Charging the government with incompetence and lack of democracy, Kuwait's opposition parties announced Friday they will hold their first public rally since the Persian Gulf war on Tuesday. "If we don't do it now, we will be accused of not doing anything to face the government," said Mubarak Adwani, a leader of the main opposition party, the Democratic Forum.
"The opposition has decided to go public to speak out and mobilize the people," he said.
Kuwait is more liberal than its Islamic fundamentalist neighbor and fellow U.S. ally, Saudi Arabia. Yet Kuwait, where the Sabah family rules in a constitutional monarchy, suspended its parliament in 1986 and cracked down on a swelling pro-democracy movement shortly before Iraq invaded the emirate last August.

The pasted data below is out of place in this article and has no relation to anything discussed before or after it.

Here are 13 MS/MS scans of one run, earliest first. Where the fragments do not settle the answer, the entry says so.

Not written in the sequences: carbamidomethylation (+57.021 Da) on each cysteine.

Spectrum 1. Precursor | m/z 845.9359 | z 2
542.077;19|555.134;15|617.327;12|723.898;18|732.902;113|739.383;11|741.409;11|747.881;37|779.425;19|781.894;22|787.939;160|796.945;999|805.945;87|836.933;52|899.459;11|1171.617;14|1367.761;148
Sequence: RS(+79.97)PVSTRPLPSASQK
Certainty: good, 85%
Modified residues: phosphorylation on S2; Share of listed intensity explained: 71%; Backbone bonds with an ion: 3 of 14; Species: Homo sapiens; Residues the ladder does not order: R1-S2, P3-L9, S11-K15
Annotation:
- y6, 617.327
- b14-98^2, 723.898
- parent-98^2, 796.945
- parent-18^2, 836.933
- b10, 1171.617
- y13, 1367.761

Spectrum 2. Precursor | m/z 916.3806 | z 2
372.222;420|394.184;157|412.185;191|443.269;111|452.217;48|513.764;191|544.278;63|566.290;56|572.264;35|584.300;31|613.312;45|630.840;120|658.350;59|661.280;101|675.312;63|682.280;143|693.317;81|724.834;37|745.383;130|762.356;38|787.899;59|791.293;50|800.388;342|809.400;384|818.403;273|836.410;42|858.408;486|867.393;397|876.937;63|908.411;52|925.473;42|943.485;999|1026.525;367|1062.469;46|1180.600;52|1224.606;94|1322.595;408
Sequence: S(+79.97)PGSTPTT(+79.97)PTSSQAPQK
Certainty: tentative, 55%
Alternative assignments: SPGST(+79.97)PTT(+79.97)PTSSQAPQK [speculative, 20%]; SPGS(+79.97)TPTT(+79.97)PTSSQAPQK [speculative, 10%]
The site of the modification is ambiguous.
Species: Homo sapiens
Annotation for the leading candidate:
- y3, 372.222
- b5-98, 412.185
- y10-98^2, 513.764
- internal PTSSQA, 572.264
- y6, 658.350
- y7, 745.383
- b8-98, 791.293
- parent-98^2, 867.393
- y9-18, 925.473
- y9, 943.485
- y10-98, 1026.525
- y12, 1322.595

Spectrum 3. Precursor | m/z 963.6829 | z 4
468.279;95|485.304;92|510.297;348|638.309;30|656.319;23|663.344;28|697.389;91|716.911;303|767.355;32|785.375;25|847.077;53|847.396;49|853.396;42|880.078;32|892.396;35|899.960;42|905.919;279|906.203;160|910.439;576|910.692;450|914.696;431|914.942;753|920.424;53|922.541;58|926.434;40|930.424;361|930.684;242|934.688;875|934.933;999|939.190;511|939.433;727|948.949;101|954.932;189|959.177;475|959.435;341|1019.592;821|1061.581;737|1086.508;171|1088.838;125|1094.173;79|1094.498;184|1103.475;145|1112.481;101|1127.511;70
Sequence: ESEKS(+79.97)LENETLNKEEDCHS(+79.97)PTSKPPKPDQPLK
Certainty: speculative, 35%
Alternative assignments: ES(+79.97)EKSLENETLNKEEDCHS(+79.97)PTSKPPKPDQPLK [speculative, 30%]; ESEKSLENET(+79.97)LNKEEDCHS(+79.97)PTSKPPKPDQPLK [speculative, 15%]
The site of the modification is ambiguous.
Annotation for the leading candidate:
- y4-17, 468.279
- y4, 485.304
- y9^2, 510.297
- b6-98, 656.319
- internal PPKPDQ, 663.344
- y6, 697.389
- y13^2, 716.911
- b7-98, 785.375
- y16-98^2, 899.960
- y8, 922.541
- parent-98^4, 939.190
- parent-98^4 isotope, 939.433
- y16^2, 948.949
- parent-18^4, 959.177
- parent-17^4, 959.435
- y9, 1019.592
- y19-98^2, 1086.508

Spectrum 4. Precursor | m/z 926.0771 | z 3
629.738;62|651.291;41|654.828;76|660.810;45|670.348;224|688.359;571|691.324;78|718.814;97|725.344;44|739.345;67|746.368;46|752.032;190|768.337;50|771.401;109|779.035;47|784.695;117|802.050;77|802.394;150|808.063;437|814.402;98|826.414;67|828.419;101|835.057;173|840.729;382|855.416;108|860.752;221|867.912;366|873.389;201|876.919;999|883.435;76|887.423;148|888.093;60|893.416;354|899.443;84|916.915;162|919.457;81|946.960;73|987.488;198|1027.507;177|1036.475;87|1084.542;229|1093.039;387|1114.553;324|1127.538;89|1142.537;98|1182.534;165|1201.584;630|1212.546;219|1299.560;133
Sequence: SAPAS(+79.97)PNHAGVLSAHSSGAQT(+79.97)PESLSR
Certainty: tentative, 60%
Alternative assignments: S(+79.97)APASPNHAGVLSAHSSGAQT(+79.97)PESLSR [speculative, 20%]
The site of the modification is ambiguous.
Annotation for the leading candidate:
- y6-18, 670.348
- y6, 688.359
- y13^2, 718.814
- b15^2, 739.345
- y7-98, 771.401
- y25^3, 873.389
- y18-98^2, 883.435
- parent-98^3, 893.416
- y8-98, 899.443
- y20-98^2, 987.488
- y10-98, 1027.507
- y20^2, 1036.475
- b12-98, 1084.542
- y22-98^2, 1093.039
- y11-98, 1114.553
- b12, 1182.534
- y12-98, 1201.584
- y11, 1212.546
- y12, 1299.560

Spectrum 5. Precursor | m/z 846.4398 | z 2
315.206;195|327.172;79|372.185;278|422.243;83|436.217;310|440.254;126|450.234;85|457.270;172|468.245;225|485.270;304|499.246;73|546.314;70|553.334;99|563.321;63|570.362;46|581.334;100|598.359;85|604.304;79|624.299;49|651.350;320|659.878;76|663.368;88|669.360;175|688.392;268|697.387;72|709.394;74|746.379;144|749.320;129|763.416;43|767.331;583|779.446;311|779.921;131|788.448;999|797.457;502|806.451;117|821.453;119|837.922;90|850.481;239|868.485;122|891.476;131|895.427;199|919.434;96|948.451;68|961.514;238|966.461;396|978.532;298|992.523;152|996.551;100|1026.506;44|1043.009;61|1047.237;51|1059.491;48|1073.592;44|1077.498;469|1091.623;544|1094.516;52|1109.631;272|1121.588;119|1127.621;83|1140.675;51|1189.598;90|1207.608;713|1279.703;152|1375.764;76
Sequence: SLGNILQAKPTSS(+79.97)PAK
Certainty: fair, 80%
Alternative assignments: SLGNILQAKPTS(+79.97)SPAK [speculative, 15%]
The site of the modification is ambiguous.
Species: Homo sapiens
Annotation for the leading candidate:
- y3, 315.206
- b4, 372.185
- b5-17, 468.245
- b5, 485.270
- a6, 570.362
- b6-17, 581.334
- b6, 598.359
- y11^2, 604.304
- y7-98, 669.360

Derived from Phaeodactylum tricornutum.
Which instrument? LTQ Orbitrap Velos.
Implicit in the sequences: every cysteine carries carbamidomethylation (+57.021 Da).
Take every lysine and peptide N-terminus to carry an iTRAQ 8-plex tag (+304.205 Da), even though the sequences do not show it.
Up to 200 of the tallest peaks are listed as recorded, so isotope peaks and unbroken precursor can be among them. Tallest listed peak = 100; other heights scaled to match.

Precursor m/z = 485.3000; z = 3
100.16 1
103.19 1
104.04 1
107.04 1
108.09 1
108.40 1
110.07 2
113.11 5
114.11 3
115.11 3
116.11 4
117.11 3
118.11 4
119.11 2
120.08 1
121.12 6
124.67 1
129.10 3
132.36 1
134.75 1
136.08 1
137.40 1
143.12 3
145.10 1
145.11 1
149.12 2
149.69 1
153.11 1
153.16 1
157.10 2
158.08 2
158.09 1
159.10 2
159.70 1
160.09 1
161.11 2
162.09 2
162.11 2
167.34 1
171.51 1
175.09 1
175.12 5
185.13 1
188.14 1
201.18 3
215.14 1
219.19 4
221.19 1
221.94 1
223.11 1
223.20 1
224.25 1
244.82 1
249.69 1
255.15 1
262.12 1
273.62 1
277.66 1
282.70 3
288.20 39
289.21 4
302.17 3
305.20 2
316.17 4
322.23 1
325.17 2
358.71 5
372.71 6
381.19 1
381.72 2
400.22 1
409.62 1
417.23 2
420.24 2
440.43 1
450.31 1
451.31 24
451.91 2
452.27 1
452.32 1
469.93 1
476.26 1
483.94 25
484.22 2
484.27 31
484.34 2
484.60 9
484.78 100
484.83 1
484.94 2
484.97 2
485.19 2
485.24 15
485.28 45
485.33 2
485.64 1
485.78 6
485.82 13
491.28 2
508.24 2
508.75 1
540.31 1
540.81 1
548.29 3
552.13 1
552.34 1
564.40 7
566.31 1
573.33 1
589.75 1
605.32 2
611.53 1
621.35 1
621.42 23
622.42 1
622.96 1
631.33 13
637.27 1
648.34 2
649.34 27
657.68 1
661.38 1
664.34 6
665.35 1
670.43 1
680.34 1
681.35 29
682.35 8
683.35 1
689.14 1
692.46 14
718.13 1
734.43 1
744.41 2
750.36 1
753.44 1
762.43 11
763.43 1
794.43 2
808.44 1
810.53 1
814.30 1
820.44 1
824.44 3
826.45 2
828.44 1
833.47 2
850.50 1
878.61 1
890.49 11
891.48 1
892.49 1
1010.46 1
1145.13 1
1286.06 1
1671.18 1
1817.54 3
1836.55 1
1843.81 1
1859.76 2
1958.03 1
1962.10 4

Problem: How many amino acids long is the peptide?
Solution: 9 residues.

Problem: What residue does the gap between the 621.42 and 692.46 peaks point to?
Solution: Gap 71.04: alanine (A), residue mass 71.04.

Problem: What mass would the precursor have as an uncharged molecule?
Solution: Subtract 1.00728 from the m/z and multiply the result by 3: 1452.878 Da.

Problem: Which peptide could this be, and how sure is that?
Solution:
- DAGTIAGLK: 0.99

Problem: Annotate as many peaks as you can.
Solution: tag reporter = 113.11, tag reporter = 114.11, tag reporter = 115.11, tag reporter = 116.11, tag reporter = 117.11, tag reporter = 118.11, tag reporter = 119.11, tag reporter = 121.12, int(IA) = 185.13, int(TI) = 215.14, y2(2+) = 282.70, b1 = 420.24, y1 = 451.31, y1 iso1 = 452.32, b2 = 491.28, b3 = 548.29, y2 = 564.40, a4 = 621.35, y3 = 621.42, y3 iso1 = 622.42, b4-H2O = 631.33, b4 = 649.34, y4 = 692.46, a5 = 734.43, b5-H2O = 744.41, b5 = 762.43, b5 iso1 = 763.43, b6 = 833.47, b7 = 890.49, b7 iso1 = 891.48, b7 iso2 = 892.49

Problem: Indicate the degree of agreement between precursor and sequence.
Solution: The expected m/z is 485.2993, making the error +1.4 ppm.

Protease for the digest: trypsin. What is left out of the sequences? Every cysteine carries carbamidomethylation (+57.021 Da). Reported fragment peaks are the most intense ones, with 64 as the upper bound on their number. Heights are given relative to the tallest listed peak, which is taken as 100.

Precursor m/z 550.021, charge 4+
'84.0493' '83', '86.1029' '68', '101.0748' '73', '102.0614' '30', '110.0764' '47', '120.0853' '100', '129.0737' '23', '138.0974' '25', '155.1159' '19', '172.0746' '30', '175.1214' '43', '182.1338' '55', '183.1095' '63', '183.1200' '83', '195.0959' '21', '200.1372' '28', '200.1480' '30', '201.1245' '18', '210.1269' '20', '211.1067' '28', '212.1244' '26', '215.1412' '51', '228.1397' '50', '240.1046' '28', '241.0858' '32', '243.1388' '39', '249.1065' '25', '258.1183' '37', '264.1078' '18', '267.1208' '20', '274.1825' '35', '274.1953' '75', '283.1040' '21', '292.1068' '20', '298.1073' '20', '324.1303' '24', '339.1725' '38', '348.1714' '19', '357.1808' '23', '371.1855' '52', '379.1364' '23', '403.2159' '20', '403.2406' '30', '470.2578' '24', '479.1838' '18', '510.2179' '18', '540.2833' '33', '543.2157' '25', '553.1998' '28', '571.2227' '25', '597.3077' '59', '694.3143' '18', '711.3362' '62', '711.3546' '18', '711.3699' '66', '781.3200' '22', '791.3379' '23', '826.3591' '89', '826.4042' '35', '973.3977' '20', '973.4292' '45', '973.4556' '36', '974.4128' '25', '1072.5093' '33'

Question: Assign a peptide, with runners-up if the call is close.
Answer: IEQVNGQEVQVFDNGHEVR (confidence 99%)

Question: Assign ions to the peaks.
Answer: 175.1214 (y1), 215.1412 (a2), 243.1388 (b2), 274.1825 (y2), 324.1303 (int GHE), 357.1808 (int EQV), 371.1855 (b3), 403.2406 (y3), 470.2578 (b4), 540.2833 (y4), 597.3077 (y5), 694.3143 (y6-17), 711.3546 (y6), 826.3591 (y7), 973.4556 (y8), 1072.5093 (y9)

Since U.S.-led forces liberated Kuwait in February, Washington has been putting pressure on the tiny Middle East state to restore democracy.
The rally by the seven opposition parties Tuesday at the Fatima mosque in Kuwait City will "express dissatisfaction with the way the government is running the country," said opposition leader Abdallah Nibari, who announced plans for the rally.
It is to be at a mosque, since political meetings of more than 20 people are banned in Kuwait.
The opposition has as a result resumed its habit of holding social gatherings, known as diwaniyas.